California's 'sanctuary' cities rules stay in place after Supreme Court rejects Trump's challenge
The Supreme Court refused to hear the Trump administration's appeal against a California "protected area" law on Monday, leaving open rules that prohibit law enforcement officers from helping federal agents imprison immigrants when they are out of prison be dismissed.
Only judges Clarence Thomas and Samuel A. Alito Jr. approved the government's appeal.
The court's lawsuit is a great victory for California in its longstanding struggle against President Trump.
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It was about a conflict between federal power and the rights of the states.
The Trump administration's challenge was launched by the former Atty. Gene. Jeff Sessions. He insisted that California be unconstitutional in enforcing federal immigration regulations. However, the Supreme Court ruled in a decision by the late judge Antonin Scalia that state and local officials are not required to carry out federal enforcement. The legal doctrine of this state seems to have prevailed. Even Trump's two appointed people - judges Neil M. Gorsuch and Brett M. Kavanaugh - refused to hear the government's appeal.
The court also refused to hear several cases related to gun rights and police immunity. For the time being, the judges do not appear to be willing to rethink previous decisions that gave states sufficient powers to regulate weapons and protect the police from lawsuits.
Gun rights advocates were confident that the judges would be willing to give them the opportunity to carry arms in public. So far, the majority of the court has given government and local officials considerable latitude in deciding who can get permission to carry a hidden weapon.
Gun owners in California have to prove that they have "good reason" to carry a gun, and law enforcement officials in Los Angeles, San Francisco and other urban areas do not issue many such permits.
The court was also under pressure to rethink the "qualified immunity" that protects the police from many excessive violence lawsuits. However, Congress is also trying to rethink this doctrine as part of comprehensive police reform legislation. And at the moment, the judges don't seem to be ready to deal with the issue again.
When contesting the California Protection Act, Trump's lawyers said the federal government had exclusive authority over immigrants and said the state was preventing the federal government from enforcing the law.
"Foreigners are present and are only allowed to stay in the United States, as provided for under the auspices of the federal immigration law," said Attorney General Noel Francisco in his appeal. "It is therefore the United States, not California, that 'retain the right' to determine the conditions under which foreigners may be arrested, released and removed in that country. As a result of SB 54, criminal foreigners have evaded detention and removal, which Congress has mandated and has instead returned to the civilian population, where they are disproportionately likely to commit additional crimes. "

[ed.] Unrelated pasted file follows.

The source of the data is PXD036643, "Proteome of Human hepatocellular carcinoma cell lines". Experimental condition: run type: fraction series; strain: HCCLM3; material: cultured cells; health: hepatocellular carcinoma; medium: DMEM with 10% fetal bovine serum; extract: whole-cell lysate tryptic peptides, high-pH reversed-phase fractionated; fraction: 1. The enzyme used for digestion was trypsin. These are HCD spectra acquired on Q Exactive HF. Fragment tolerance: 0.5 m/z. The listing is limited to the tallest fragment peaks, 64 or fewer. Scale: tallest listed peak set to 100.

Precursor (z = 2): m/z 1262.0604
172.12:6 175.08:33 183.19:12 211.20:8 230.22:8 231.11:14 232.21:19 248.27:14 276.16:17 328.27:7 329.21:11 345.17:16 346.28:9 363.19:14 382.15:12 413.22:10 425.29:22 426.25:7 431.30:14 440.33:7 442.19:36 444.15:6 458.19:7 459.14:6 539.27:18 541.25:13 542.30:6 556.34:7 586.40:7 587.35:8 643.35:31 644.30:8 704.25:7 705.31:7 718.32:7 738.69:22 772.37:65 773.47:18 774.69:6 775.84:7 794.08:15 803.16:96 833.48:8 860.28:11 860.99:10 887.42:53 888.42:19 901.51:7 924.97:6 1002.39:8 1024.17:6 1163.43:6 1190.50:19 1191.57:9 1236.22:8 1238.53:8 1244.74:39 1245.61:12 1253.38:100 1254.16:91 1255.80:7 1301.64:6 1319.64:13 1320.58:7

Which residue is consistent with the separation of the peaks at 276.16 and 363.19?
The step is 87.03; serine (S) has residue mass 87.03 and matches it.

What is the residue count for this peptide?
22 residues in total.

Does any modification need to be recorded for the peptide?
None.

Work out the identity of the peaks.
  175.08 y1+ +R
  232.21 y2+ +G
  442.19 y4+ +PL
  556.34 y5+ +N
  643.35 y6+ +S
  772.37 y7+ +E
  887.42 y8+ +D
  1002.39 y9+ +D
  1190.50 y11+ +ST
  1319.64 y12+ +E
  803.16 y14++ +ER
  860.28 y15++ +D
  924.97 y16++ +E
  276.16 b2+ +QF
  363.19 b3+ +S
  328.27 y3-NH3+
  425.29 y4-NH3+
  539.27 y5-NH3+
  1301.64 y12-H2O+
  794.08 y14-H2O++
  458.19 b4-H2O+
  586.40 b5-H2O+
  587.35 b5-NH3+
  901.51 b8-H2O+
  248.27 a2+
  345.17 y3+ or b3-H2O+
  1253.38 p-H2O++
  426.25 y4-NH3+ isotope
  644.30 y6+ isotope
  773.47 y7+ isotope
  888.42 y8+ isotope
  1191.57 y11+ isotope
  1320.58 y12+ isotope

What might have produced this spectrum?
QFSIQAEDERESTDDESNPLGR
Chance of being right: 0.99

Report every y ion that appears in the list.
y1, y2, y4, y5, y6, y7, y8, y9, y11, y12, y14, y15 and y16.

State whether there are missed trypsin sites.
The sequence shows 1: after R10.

In response, California's lawyers argued that the 10th amendment to the constitution clarifies that government officials are not required to enforce federal law. They relied in part on a statement by the late judge Antonin Scalia in 1997 that federal agencies should not "command" state or local officials to implement federal law. In this case, Printz v. The United States, the Supreme Court said local sheriffs could not be required to perform background checks on small arms buyers.
The same principle applies to the enforcement of the federal immigration law, California Atty said. General Xavier Becerra in defense of the law. "SB 54 regulates the use of state resources. It sets out the conditions under which state and local law enforcement agencies can use public funds and personnel to help enforce federal immigration regulations," he wrote.
California lawyers also stressed that the state works with federal agents when they have a warrant or when immigrants are detained for serious or violent crime, including prisoners who are in the state system.
The case was USA vs. California. State legislature passed the California Values Act in 2017 after the Trump administration stepped up enforcement against illegal immigrants. State lawmakers expressed concern that "local involvement in the enforcement of federal immigration laws jeopardizes trust between the California immigrant community and state and local law enforcement agencies." If so, immigrants will be "afraid to approach the police if they are victims of crime and witness to crime that threatens public safety for all Californians," said state lawyers.
The Trump administration, headed by Sessions, filed a lawsuit against California to invalidate state law. But a federal judge in Sacramento and the 9th Court of Appeals in San Francisco declined and ruled that state and local officials did not interfere with federal agents. "Refusing to help is not synonymous with disability," said District Judge John Mendez.
While state lawyers rely on conservative precedents that preserve state rights, Trump's lawyers rely on a liberal Supreme Court ruling in 2012 that sided with the Obama administration and much of a law of Arizona annulled that local police had authorized illegally to arrest and arrest immigrants in the country.
In Arizona against the United States, the Supreme Court then stressed that enforcement of immigration laws was a federal matter. Francisco cited this opinion, saying that the "supremacy of national power" in enforcing immigration laws "was clarified by the Constitution."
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